Reason for military intervention in nigeria
In most developing countries, there is a disruption of the civil-military equilibrium usually assumed in liberal democracies. In liberal tradition, the military is insulated from politics and subject to civilian control. [ In several developing countries, however, the military has not only intervened in the political process and overthrown the constitutional civilian authority, but it also often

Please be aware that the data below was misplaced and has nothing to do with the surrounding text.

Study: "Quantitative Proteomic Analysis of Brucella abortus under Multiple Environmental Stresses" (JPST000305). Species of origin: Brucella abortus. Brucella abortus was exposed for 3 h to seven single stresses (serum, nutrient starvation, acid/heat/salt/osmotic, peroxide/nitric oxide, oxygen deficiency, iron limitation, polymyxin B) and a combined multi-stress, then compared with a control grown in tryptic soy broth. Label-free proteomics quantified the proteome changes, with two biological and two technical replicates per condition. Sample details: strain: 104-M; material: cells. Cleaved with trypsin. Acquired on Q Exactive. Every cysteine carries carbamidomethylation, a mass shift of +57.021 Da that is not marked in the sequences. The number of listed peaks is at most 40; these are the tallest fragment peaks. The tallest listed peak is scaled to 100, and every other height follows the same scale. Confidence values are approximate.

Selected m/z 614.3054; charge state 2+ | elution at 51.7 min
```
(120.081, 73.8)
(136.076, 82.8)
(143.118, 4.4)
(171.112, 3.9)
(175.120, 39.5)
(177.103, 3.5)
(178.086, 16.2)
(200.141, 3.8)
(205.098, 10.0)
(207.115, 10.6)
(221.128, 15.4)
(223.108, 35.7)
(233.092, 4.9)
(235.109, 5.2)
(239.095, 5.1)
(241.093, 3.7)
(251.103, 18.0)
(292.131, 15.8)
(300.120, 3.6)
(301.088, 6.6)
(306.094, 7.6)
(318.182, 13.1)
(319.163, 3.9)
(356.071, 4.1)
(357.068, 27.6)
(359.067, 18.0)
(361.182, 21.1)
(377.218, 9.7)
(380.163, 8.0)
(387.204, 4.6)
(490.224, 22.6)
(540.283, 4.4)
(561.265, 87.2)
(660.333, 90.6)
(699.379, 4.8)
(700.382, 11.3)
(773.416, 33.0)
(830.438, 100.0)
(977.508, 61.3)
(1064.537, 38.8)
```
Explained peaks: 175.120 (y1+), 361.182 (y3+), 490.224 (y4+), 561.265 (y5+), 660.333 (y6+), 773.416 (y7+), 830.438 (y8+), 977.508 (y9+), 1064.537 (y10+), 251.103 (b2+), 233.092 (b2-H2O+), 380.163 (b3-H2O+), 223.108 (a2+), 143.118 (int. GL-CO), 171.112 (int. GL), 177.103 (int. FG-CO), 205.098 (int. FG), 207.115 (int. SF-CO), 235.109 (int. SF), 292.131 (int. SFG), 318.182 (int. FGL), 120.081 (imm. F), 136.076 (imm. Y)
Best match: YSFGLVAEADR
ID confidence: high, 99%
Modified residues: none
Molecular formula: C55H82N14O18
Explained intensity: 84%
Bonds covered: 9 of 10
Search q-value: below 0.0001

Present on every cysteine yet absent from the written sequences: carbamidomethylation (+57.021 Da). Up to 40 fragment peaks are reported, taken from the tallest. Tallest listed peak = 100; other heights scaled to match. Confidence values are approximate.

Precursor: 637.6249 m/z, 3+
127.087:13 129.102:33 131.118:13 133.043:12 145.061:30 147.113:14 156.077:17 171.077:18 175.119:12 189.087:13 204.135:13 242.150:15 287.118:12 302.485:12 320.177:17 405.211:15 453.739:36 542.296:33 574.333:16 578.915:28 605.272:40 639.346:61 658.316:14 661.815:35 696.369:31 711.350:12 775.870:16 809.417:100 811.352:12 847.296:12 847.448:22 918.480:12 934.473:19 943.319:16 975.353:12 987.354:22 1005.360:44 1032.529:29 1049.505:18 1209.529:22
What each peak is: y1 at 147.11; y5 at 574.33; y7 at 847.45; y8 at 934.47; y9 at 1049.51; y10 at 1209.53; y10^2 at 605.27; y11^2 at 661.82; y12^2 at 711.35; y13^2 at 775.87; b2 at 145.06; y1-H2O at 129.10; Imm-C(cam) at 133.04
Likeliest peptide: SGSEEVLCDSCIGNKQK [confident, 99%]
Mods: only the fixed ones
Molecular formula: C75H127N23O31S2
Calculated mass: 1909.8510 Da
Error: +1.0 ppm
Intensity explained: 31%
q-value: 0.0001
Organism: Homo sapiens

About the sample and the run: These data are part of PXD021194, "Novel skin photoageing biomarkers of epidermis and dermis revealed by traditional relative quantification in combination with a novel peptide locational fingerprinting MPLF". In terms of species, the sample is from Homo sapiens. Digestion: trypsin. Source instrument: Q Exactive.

has established its supremacy over elected politicians. Even in those countries where the military has become almost a permanent feature of politics, military rule is still considered an aberration and symptomatic of a malfunctioning political system. In Nigeria, which typifies the scenario just presented, military rule was usually seen as a "rescue" operation necessary to save the country from civilian ineptitude. Military rule was not expected to last long; once the rescue operation was complete, the military should return to the barracks where they belonged and leave the governing to civilian politicians. The problem, however, was that although military officers accepted this rationale, military rule usually became self-sustaining. ]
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